The housing market may be slowly recuperating, but home sellers are now in uncharted territory. Would becoming a real estate agent raise our game? For all their challenges, brokers remain undeniably influential—they’re still involved in the vast majority of home sales. That’s why we decided to join their ranks, getting trained as a salesperson so we could see how the industry’s big fish and small fry are adjusting to the new order.
The worst of the home-price nosedive may be over, but selling a home can still feel like an agonizing stalemate. Nationwide, the average home sits on the market for 150 days, up 43% from two years ago, according to Altos Research. In the Burlington, Vt., area where we’re working, the typical high-end house stays on the market for 284 days. To be sure, things aren’t as grim as they once were, with low mortgage rates and Congress’s now-expired tax breaks having lured bargain hunters into the market. But buyers have become ruthless nickel-and-dimers, the pros say, combing the web for sales data, tax records and any other clue that can justify a lowball offer. Homeowners, meanwhile, aren’t hesitating to pull properties off the market if offers are weak. And in many communities, this mutual wariness is slowing sales traffic to a crawl. The real estate cold war is putting unprecedented pressure on the people in the middle: real estate agents. Jackpot winners during the housing boom, these pros sometimes seem like a dying breed today.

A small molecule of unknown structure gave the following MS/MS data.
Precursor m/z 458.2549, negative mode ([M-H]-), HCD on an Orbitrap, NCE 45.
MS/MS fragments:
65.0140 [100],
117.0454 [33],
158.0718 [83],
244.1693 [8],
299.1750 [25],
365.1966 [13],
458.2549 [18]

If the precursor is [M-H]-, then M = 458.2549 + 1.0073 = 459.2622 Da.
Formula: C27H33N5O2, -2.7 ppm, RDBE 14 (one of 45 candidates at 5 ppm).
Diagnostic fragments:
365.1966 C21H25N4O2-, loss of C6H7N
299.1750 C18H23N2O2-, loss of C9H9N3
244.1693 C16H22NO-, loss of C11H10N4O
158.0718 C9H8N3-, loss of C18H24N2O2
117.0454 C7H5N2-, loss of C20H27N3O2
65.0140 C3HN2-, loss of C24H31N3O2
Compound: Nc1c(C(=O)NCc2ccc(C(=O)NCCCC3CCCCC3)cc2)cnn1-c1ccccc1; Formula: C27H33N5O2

By Alyssa Abkowitz, July 15, 2010 WSJ/SmartMoney